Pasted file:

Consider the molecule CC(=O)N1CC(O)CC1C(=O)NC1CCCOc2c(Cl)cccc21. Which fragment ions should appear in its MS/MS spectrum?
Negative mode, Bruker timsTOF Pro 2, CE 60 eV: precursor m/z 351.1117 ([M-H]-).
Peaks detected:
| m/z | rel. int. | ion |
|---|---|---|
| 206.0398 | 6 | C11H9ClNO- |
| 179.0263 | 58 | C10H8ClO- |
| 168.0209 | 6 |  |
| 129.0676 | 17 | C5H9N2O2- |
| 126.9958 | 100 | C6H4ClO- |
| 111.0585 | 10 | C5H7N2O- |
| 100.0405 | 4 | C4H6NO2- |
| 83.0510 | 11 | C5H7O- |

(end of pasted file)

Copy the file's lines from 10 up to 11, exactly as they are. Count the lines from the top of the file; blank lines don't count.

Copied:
| 126.9958 | 100 | C6H4ClO- |
| 111.0585 | 10 | C5H7N2O- |